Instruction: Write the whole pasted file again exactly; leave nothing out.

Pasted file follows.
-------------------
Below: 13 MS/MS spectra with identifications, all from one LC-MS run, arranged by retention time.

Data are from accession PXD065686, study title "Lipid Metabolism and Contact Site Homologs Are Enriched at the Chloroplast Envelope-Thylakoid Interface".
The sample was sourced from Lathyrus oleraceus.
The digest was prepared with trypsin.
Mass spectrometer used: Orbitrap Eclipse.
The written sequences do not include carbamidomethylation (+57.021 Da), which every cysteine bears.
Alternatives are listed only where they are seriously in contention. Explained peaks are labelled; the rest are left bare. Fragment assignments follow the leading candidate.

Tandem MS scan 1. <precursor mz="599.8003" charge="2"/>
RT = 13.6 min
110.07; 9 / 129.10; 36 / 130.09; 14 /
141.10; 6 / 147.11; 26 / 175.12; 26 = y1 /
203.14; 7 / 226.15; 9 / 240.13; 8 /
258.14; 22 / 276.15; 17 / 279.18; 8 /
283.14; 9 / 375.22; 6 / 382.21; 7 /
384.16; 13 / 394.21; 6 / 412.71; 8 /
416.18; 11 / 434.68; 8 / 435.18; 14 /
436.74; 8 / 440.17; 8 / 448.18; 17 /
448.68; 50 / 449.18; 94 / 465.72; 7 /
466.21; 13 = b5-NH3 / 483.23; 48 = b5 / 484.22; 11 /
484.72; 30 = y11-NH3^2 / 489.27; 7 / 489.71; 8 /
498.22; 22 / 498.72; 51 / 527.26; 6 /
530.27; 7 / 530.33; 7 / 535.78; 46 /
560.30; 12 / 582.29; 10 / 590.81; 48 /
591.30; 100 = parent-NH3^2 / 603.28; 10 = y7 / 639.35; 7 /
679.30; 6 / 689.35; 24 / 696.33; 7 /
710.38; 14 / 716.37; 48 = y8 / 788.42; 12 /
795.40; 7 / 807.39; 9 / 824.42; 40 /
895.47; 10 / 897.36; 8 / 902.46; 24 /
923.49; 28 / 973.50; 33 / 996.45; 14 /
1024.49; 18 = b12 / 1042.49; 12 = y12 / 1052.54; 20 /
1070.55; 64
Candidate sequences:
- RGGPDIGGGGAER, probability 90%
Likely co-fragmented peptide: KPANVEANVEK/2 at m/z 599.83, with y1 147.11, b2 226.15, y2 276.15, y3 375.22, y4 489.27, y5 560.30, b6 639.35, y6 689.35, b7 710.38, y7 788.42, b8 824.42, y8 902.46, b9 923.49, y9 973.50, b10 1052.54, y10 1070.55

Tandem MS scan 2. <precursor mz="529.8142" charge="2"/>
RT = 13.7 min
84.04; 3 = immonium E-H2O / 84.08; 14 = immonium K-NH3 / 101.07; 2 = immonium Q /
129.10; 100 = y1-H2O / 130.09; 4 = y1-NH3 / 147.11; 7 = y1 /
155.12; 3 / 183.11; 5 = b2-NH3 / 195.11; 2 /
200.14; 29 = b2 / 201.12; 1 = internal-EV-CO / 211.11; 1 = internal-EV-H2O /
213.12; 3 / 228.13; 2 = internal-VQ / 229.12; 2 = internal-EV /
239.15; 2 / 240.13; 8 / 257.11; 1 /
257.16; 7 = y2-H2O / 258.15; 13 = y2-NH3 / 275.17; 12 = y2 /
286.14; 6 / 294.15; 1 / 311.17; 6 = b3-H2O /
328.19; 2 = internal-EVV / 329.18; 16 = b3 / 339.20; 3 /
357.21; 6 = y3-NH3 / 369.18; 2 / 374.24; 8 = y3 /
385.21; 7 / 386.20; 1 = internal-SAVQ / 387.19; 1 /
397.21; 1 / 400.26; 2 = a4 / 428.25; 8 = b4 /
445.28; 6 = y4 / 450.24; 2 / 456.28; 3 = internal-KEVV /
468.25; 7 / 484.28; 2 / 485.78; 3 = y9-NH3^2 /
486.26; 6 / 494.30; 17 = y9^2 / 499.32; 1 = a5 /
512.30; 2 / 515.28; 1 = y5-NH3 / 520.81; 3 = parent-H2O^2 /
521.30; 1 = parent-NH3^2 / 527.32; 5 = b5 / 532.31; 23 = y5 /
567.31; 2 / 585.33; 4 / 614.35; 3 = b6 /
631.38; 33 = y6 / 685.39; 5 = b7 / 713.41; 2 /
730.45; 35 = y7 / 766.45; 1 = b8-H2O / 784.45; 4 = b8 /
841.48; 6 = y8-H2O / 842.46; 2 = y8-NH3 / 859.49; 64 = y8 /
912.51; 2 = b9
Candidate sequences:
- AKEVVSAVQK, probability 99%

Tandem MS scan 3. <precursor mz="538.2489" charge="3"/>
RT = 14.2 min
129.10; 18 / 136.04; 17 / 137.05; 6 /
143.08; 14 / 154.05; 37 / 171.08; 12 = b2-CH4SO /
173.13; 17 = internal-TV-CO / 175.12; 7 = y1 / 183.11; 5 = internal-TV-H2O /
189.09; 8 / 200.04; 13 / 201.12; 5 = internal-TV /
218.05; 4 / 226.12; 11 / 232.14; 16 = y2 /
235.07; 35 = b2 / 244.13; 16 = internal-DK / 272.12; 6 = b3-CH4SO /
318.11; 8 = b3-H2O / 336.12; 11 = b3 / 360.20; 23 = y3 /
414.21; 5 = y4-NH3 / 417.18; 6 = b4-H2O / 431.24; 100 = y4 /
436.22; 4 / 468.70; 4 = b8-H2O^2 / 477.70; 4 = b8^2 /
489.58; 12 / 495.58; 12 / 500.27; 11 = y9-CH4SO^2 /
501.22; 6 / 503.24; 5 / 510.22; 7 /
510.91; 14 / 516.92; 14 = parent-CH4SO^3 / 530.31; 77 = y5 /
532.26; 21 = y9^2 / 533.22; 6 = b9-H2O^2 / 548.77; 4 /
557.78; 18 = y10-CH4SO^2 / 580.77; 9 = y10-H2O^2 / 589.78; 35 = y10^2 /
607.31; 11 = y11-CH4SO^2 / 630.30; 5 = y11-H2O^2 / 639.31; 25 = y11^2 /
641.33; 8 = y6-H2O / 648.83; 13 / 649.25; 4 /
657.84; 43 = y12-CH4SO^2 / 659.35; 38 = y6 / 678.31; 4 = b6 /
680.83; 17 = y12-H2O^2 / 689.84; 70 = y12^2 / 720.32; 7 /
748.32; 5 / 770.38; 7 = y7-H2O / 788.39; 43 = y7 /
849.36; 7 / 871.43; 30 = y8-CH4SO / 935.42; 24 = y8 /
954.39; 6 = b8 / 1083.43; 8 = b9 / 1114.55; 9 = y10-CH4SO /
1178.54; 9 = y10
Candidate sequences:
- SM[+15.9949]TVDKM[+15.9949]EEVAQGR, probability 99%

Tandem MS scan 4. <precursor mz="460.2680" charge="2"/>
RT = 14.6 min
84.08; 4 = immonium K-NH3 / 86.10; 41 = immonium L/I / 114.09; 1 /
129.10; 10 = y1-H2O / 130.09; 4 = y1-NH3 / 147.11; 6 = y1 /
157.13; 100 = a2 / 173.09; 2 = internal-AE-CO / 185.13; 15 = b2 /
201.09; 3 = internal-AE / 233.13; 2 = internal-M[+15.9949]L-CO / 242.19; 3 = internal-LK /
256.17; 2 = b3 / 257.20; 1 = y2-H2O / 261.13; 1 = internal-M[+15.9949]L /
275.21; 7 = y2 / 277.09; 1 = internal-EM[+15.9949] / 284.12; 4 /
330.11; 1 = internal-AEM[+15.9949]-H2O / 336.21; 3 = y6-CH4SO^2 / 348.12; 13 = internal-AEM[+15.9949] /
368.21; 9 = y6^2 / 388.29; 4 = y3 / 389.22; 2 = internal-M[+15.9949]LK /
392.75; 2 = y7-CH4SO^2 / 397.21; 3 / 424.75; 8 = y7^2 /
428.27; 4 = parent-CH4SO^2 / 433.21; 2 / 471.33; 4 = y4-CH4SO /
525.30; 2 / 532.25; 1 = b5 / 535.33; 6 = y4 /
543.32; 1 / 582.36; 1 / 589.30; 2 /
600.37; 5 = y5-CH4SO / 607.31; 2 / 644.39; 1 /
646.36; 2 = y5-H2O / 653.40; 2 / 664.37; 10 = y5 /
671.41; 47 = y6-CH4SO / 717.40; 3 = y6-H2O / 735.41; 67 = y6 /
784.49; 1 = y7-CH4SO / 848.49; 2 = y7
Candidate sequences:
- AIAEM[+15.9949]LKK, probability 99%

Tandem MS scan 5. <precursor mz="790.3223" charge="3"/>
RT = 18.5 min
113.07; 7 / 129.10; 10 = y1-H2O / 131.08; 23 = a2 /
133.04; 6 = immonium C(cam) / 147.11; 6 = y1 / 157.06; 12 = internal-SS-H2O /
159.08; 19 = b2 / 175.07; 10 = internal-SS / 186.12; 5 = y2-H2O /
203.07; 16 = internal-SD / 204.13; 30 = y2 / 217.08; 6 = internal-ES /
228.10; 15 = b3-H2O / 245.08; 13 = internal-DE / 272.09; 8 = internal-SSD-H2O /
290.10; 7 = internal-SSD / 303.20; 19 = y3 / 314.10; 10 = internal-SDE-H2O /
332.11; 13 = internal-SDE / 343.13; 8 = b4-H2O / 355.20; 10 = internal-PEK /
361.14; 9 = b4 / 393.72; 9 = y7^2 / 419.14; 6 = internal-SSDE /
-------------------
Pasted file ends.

Below: 13 MS/MS spectra with identifications, all from one LC-MS run, arranged by retention time.

Data are from accession PXD065686, study title "Lipid Metabolism and Contact Site Homologs Are Enriched at the Chloroplast Envelope-Thylakoid Interface".
The sample was sourced from Lathyrus oleraceus.
The digest was prepared with trypsin.
Mass spectrometer used: Orbitrap Eclipse.
The written sequences do not include carbamidomethylation (+57.021 Da), which every cysteine bears.
Alternatives are listed only where they are seriously in contention. Explained peaks are labelled; the rest are left bare. Fragment assignments follow the leading candidate.

Tandem MS scan 1. <precursor mz="599.8003" charge="2"/>
RT = 13.6 min
110.07; 9 / 129.10; 36 / 130.09; 14 /
141.10; 6 / 147.11; 26 / 175.12; 26 = y1 /
203.14; 7 / 226.15; 9 / 240.13; 8 /
258.14; 22 / 276.15; 17 / 279.18; 8 /
283.14; 9 / 375.22; 6 / 382.21; 7 /
384.16; 13 / 394.21; 6 / 412.71; 8 /
416.18; 11 / 434.68; 8 / 435.18; 14 /
436.74; 8 / 440.17; 8 / 448.18; 17 /
448.68; 50 / 449.18; 94 / 465.72; 7 /
466.21; 13 = b5-NH3 / 483.23; 48 = b5 / 484.22; 11 /
484.72; 30 = y11-NH3^2 / 489.27; 7 / 489.71; 8 /
498.22; 22 / 498.72; 51 / 527.26; 6 /
530.27; 7 / 530.33; 7 / 535.78; 46 /
560.30; 12 / 582.29; 10 / 590.81; 48 /
591.30; 100 = parent-NH3^2 / 603.28; 10 = y7 / 639.35; 7 /
679.30; 6 / 689.35; 24 / 696.33; 7 /
710.38; 14 / 716.37; 48 = y8 / 788.42; 12 /
795.40; 7 / 807.39; 9 / 824.42; 40 /
895.47; 10 / 897.36; 8 / 902.46; 24 /
923.49; 28 / 973.50; 33 / 996.45; 14 /
1024.49; 18 = b12 / 1042.49; 12 = y12 / 1052.54; 20 /
1070.55; 64
Candidate sequences:
- RGGPDIGGGGAER, probability 90%
Likely co-fragmented peptide: KPANVEANVEK/2 at m/z 599.83, with y1 147.11, b2 226.15, y2 276.15, y3 375.22, y4 489.27, y5 560.30, b6 639.35, y6 689.35, b7 710.38, y7 788.42, b8 824.42, y8 902.46, b9 923.49, y9 973.50, b10 1052.54, y10 1070.55

Tandem MS scan 2. <precursor mz="529.8142" charge="2"/>
RT = 13.7 min
84.04; 3 = immonium E-H2O / 84.08; 14 = immonium K-NH3 / 101.07; 2 = immonium Q /
129.10; 100 = y1-H2O / 130.09; 4 = y1-NH3 / 147.11; 7 = y1 /
155.12; 3 / 183.11; 5 = b2-NH3 / 195.11; 2 /
200.14; 29 = b2 / 201.12; 1 = internal-EV-CO / 211.11; 1 = internal-EV-H2O /
213.12; 3 / 228.13; 2 = internal-VQ / 229.12; 2 = internal-EV /
239.15; 2 / 240.13; 8 / 257.11; 1 /
257.16; 7 = y2-H2O / 258.15; 13 = y2-NH3 / 275.17; 12 = y2 /
286.14; 6 / 294.15; 1 / 311.17; 6 = b3-H2O /
328.19; 2 = internal-EVV / 329.18; 16 = b3 / 339.20; 3 /
357.21; 6 = y3-NH3 / 369.18; 2 / 374.24; 8 = y3 /
385.21; 7 / 386.20; 1 = internal-SAVQ / 387.19; 1 /
397.21; 1 / 400.26; 2 = a4 / 428.25; 8 = b4 /
445.28; 6 = y4 / 450.24; 2 / 456.28; 3 = internal-KEVV /
468.25; 7 / 484.28; 2 / 485.78; 3 = y9-NH3^2 /
486.26; 6 / 494.30; 17 = y9^2 / 499.32; 1 = a5 /
512.30; 2 / 515.28; 1 = y5-NH3 / 520.81; 3 = parent-H2O^2 /
521.30; 1 = parent-NH3^2 / 527.32; 5 = b5 / 532.31; 23 = y5 /
567.31; 2 / 585.33; 4 / 614.35; 3 = b6 /
631.38; 33 = y6 / 685.39; 5 = b7 / 713.41; 2 /
730.45; 35 = y7 / 766.45; 1 = b8-H2O / 784.45; 4 = b8 /
841.48; 6 = y8-H2O / 842.46; 2 = y8-NH3 / 859.49; 64 = y8 /
912.51; 2 = b9
Candidate sequences:
- AKEVVSAVQK, probability 99%

Tandem MS scan 3. <precursor mz="538.2489" charge="3"/>
RT = 14.2 min
129.10; 18 / 136.04; 17 / 137.05; 6 /
143.08; 14 / 154.05; 37 / 171.08; 12 = b2-CH4SO /
173.13; 17 = internal-TV-CO / 175.12; 7 = y1 / 183.11; 5 = internal-TV-H2O /
189.09; 8 / 200.04; 13 / 201.12; 5 = internal-TV /
218.05; 4 / 226.12; 11 / 232.14; 16 = y2 /
235.07; 35 = b2 / 244.13; 16 = internal-DK / 272.12; 6 = b3-CH4SO /
318.11; 8 = b3-H2O / 336.12; 11 = b3 / 360.20; 23 = y3 /
414.21; 5 = y4-NH3 / 417.18; 6 = b4-H2O / 431.24; 100 = y4 /
436.22; 4 / 468.70; 4 = b8-H2O^2 / 477.70; 4 = b8^2 /
489.58; 12 / 495.58; 12 / 500.27; 11 = y9-CH4SO^2 /
501.22; 6 / 503.24; 5 / 510.22; 7 /
510.91; 14 / 516.92; 14 = parent-CH4SO^3 / 530.31; 77 = y5 /
532.26; 21 = y9^2 / 533.22; 6 = b9-H2O^2 / 548.77; 4 /
557.78; 18 = y10-CH4SO^2 / 580.77; 9 = y10-H2O^2 / 589.78; 35 = y10^2 /
607.31; 11 = y11-CH4SO^2 / 630.30; 5 = y11-H2O^2 / 639.31; 25 = y11^2 /
641.33; 8 = y6-H2O / 648.83; 13 / 649.25; 4 /
657.84; 43 = y12-CH4SO^2 / 659.35; 38 = y6 / 678.31; 4 = b6 /
680.83; 17 = y12-H2O^2 / 689.84; 70 = y12^2 / 720.32; 7 /
748.32; 5 / 770.38; 7 = y7-H2O / 788.39; 43 = y7 /
849.36; 7 / 871.43; 30 = y8-CH4SO / 935.42; 24 = y8 /
954.39; 6 = b8 / 1083.43; 8 = b9 / 1114.55; 9 = y10-CH4SO /
1178.54; 9 = y10
Candidate sequences:
- SM[+15.9949]TVDKM[+15.9949]EEVAQGR, probability 99%

Tandem MS scan 4. <precursor mz="460.2680" charge="2"/>
RT = 14.6 min
84.08; 4 = immonium K-NH3 / 86.10; 41 = immonium L/I / 114.09; 1 /
129.10; 10 = y1-H2O / 130.09; 4 = y1-NH3 / 147.11; 6 = y1 /
157.13; 100 = a2 / 173.09; 2 = internal-AE-CO / 185.13; 15 = b2 /
201.09; 3 = internal-AE / 233.13; 2 = internal-M[+15.9949]L-CO / 242.19; 3 = internal-LK /
256.17; 2 = b3 / 257.20; 1 = y2-H2O / 261.13; 1 = internal-M[+15.9949]L /
275.21; 7 = y2 / 277.09; 1 = internal-EM[+15.9949] / 284.12; 4 /
330.11; 1 = internal-AEM[+15.9949]-H2O / 336.21; 3 = y6-CH4SO^2 / 348.12; 13 = internal-AEM[+15.9949] /
368.21; 9 = y6^2 / 388.29; 4 = y3 / 389.22; 2 = internal-M[+15.9949]LK /
392.75; 2 = y7-CH4SO^2 / 397.21; 3 / 424.75; 8 = y7^2 /
428.27; 4 = parent-CH4SO^2 / 433.21; 2 / 471.33; 4 = y4-CH4SO /
525.30; 2 / 532.25; 1 = b5 / 535.33; 6 = y4 /
543.32; 1 / 582.36; 1 / 589.30; 2 /
600.37; 5 = y5-CH4SO / 607.31; 2 / 644.39; 1 /
646.36; 2 = y5-H2O / 653.40; 2 / 664.37; 10 = y5 /
671.41; 47 = y6-CH4SO / 717.40; 3 = y6-H2O / 735.41; 67 = y6 /
784.49; 1 = y7-CH4SO / 848.49; 2 = y7
Candidate sequences:
- AIAEM[+15.9949]LKK, probability 99%

Tandem MS scan 5. <precursor mz="790.3223" charge="3"/>
RT = 18.5 min
113.07; 7 / 129.10; 10 = y1-H2O / 131.08; 23 = a2 /
133.04; 6 = immonium C(cam) / 147.11; 6 = y1 / 157.06; 12 = internal-SS-H2O /
159.08; 19 = b2 / 175.07; 10 = internal-SS / 186.12; 5 = y2-H2O /
203.07; 16 = internal-SD / 204.13; 30 = y2 / 217.08; 6 = internal-ES /
228.10; 15 = b3-H2O / 245.08; 13 = internal-DE / 272.09; 8 = internal-SSD-H2O /
290.10; 7 = internal-SSD / 303.20; 19 = y3 / 314.10; 10 = internal-SDE-H2O /
332.11; 13 = internal-SDE / 343.13; 8 = b4-H2O / 355.20; 10 = internal-PEK /
361.14; 9 = b4 / 393.72; 9 = y7^2 / 419.14; 6 = internal-SSDE /